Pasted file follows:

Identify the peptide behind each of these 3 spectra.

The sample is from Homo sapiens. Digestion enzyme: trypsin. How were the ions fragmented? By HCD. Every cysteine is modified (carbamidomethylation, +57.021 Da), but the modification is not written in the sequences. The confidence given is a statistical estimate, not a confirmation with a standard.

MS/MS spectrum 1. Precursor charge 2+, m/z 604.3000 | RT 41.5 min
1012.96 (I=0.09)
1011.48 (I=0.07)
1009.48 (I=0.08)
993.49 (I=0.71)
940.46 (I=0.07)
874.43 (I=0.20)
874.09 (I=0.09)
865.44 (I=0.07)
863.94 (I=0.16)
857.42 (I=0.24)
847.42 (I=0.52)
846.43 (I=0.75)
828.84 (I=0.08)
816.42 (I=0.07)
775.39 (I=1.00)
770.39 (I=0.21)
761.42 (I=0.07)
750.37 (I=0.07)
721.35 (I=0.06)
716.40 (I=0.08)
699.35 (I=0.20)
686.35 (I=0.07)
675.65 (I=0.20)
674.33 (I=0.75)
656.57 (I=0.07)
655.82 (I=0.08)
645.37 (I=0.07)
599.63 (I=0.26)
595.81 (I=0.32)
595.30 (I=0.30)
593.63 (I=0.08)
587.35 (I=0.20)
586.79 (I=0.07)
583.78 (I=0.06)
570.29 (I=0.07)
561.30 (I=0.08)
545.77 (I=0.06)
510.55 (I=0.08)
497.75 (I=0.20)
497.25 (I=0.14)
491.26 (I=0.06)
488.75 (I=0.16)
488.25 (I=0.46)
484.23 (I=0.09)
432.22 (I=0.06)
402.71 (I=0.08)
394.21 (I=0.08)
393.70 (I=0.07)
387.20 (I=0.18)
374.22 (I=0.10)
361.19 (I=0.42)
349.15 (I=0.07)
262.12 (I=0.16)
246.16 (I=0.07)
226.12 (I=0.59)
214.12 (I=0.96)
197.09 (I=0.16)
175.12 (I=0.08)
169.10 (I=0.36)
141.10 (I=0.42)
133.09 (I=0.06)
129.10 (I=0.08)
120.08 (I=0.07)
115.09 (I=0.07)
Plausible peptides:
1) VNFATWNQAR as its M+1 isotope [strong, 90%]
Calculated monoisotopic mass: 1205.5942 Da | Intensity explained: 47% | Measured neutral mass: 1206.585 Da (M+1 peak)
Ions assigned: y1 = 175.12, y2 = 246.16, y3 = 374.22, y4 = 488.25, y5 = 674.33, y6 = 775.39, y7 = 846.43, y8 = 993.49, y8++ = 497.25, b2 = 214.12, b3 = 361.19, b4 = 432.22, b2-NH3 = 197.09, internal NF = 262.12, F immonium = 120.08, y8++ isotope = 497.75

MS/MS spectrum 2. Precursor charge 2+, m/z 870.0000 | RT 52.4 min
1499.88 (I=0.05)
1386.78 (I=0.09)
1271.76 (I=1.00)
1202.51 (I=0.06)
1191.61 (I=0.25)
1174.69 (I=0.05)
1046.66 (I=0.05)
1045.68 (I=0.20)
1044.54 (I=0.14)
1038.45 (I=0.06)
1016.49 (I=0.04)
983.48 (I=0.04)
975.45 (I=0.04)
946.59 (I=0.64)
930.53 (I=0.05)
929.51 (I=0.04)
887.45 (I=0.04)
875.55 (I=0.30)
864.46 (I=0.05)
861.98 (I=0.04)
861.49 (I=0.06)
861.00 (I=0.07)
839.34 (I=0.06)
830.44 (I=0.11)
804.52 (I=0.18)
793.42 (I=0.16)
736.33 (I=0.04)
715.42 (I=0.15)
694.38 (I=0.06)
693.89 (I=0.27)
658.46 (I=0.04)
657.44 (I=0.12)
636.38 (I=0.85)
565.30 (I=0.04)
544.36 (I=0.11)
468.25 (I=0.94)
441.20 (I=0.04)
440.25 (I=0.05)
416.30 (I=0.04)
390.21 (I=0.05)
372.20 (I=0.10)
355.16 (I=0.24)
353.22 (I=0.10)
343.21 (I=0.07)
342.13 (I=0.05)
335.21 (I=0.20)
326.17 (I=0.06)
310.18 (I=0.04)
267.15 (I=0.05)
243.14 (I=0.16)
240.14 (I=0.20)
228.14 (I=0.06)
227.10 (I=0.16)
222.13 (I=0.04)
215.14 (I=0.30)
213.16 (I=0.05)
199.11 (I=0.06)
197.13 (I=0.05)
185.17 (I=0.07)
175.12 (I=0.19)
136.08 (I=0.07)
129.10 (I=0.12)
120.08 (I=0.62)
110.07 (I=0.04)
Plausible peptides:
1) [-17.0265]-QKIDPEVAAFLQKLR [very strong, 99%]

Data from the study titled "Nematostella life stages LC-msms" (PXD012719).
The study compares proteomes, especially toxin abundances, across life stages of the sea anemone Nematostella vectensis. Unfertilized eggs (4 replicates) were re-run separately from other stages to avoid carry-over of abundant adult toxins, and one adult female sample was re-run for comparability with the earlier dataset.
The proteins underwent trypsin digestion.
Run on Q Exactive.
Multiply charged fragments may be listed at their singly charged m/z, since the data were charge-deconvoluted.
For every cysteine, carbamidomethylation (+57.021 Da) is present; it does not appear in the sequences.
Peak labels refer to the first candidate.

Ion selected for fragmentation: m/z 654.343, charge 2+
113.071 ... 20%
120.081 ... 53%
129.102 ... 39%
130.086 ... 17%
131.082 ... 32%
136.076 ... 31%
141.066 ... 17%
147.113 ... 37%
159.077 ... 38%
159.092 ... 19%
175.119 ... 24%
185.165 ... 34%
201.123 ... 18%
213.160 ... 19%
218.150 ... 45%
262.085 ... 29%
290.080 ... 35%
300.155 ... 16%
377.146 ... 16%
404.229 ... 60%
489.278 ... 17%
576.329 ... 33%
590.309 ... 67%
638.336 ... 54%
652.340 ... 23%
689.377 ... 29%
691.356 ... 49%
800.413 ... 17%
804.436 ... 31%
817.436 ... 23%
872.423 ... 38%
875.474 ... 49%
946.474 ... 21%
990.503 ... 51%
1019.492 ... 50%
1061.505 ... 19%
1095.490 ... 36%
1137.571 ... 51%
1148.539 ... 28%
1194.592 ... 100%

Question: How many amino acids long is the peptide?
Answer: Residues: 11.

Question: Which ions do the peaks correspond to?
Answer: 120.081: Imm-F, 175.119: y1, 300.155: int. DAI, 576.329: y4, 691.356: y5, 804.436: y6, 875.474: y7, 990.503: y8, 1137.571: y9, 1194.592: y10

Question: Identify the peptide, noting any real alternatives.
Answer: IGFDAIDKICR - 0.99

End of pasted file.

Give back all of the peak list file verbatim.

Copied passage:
Identify the peptide behind each of these 3 spectra.

The sample is from Homo sapiens. Digestion enzyme: trypsin. How were the ions fragmented? By HCD. Every cysteine is modified (carbamidomethylation, +57.021 Da), but the modification is not written in the sequences. The confidence given is a statistical estimate, not a confirmation with a standard.

MS/MS spectrum 1. Precursor charge 2+, m/z 604.3000 | RT 41.5 min
1012.96 (I=0.09)
1011.48 (I=0.07)
1009.48 (I=0.08)
993.49 (I=0.71)
940.46 (I=0.07)
874.43 (I=0.20)
874.09 (I=0.09)
865.44 (I=0.07)
863.94 (I=0.16)
857.42 (I=0.24)
847.42 (I=0.52)
846.43 (I=0.75)
828.84 (I=0.08)
816.42 (I=0.07)
775.39 (I=1.00)
770.39 (I=0.21)
761.42 (I=0.07)
750.37 (I=0.07)
721.35 (I=0.06)
716.40 (I=0.08)
699.35 (I=0.20)
686.35 (I=0.07)
675.65 (I=0.20)
674.33 (I=0.75)
656.57 (I=0.07)
655.82 (I=0.08)
645.37 (I=0.07)
599.63 (I=0.26)
595.81 (I=0.32)
595.30 (I=0.30)
593.63 (I=0.08)
587.35 (I=0.20)
586.79 (I=0.07)
583.78 (I=0.06)
570.29 (I=0.07)
561.30 (I=0.08)
545.77 (I=0.06)
510.55 (I=0.08)
497.75 (I=0.20)
497.25 (I=0.14)
491.26 (I=0.06)
488.75 (I=0.16)
488.25 (I=0.46)
484.23 (I=0.09)
432.22 (I=0.06)
402.71 (I=0.08)
394.21 (I=0.08)
393.70 (I=0.07)
387.20 (I=0.18)
374.22 (I=0.10)
361.19 (I=0.42)
349.15 (I=0.07)
262.12 (I=0.16)
246.16 (I=0.07)
226.12 (I=0.59)
214.12 (I=0.96)
197.09 (I=0.16)
175.12 (I=0.08)
169.10 (I=0.36)
141.10 (I=0.42)
133.09 (I=0.06)
129.10 (I=0.08)
120.08 (I=0.07)
115.09 (I=0.07)
Plausible peptides:
1) VNFATWNQAR as its M+1 isotope [strong, 90%]
Calculated monoisotopic mass: 1205.5942 Da | Intensity explained: 47% | Measured neutral mass: 1206.585 Da (M+1 peak)
Ions assigned: y1 = 175.12, y2 = 246.16, y3 = 374.22, y4 = 488.25, y5 = 674.33, y6 = 775.39, y7 = 846.43, y8 = 993.49, y8++ = 497.25, b2 = 214.12, b3 = 361.19, b4 = 432.22, b2-NH3 = 197.09, internal NF = 262.12, F immonium = 120.08, y8++ isotope = 497.75

MS/MS spectrum 2. Precursor charge 2+, m/z 870.0000 | RT 52.4 min
1499.88 (I=0.05)
1386.78 (I=0.09)
1271.76 (I=1.00)
1202.51 (I=0.06)
1191.61 (I=0.25)
1174.69 (I=0.05)
1046.66 (I=0.05)
1045.68 (I=0.20)
1044.54 (I=0.14)
1038.45 (I=0.06)
1016.49 (I=0.04)
983.48 (I=0.04)
975.45 (I=0.04)
946.59 (I=0.64)
930.53 (I=0.05)
929.51 (I=0.04)
887.45 (I=0.04)
875.55 (I=0.30)
864.46 (I=0.05)
861.98 (I=0.04)
861.49 (I=0.06)
861.00 (I=0.07)
839.34 (I=0.06)
830.44 (I=0.11)
804.52 (I=0.18)
793.42 (I=0.16)
736.33 (I=0.04)
715.42 (I=0.15)
694.38 (I=0.06)
693.89 (I=0.27)
658.46 (I=0.04)
657.44 (I=0.12)
636.38 (I=0.85)
565.30 (I=0.04)
544.36 (I=0.11)
468.25 (I=0.94)
441.20 (I=0.04)
440.25 (I=0.05)
416.30 (I=0.04)
390.21 (I=0.05)
372.20 (I=0.10)
355.16 (I=0.24)
353.22 (I=0.10)
343.21 (I=0.07)
342.13 (I=0.05)
335.21 (I=0.20)
326.17 (I=0.06)
310.18 (I=0.04)
267.15 (I=0.05)
243.14 (I=0.16)
240.14 (I=0.20)
228.14 (I=0.06)
227.10 (I=0.16)
222.13 (I=0.04)
215.14 (I=0.30)
213.16 (I=0.05)
199.11 (I=0.06)
197.13 (I=0.05)
185.17 (I=0.07)
175.12 (I=0.19)
136.08 (I=0.07)
129.10 (I=0.12)
120.08 (I=0.62)
110.07 (I=0.04)
Plausible peptides:
1) [-17.0265]-QKIDPEVAAFLQKLR [very strong, 99%]

Data from the study titled "Nematostella life stages LC-msms" (PXD012719).
The study compares proteomes, especially toxin abundances, across life stages of the sea anemone Nematostella vectensis. Unfertilized eggs (4 replicates) were re-run separately from other stages to avoid carry-over of abundant adult toxins, and one adult female sample was re-run for comparability with the earlier dataset.
The proteins underwent trypsin digestion.
Run on Q Exactive.
Multiply charged fragments may be listed at their singly charged m/z, since the data were charge-deconvoluted.
For every cysteine, carbamidomethylation (+57.021 Da) is present; it does not appear in the sequences.
Peak labels refer to the first candidate.

Ion selected for fragmentation: m/z 654.343, charge 2+
113.071 ... 20%
120.081 ... 53%
129.102 ... 39%
130.086 ... 17%
131.082 ... 32%
136.076 ... 31%
141.066 ... 17%
147.113 ... 37%
159.077 ... 38%
159.092 ... 19%
175.119 ... 24%
185.165 ... 34%
201.123 ... 18%
213.160 ... 19%
218.150 ... 45%
262.085 ... 29%
290.080 ... 35%
300.155 ... 16%
377.146 ... 16%
404.229 ... 60%
489.278 ... 17%
576.329 ... 33%
590.309 ... 67%
638.336 ... 54%
652.340 ... 23%
689.377 ... 29%
691.356 ... 49%
800.413 ... 17%
804.436 ... 31%
817.436 ... 23%
872.423 ... 38%
875.474 ... 49%
946.474 ... 21%
990.503 ... 51%
1019.492 ... 50%
1061.505 ... 19%
1095.490 ... 36%
1137.571 ... 51%
1148.539 ... 28%
1194.592 ... 100%

Question: How many amino acids long is the peptide?
Answer: Residues: 11.

Question: Which ions do the peaks correspond to?
Answer: 120.081: Imm-F, 175.119: y1, 300.155: int. DAI, 576.329: y4, 691.356: y5, 804.436: y6, 875.474: y7, 990.503: y8, 1137.571: y9, 1194.592: y10

Question: Identify the peptide, noting any real alternatives.
Answer: IGFDAIDKICR - 0.99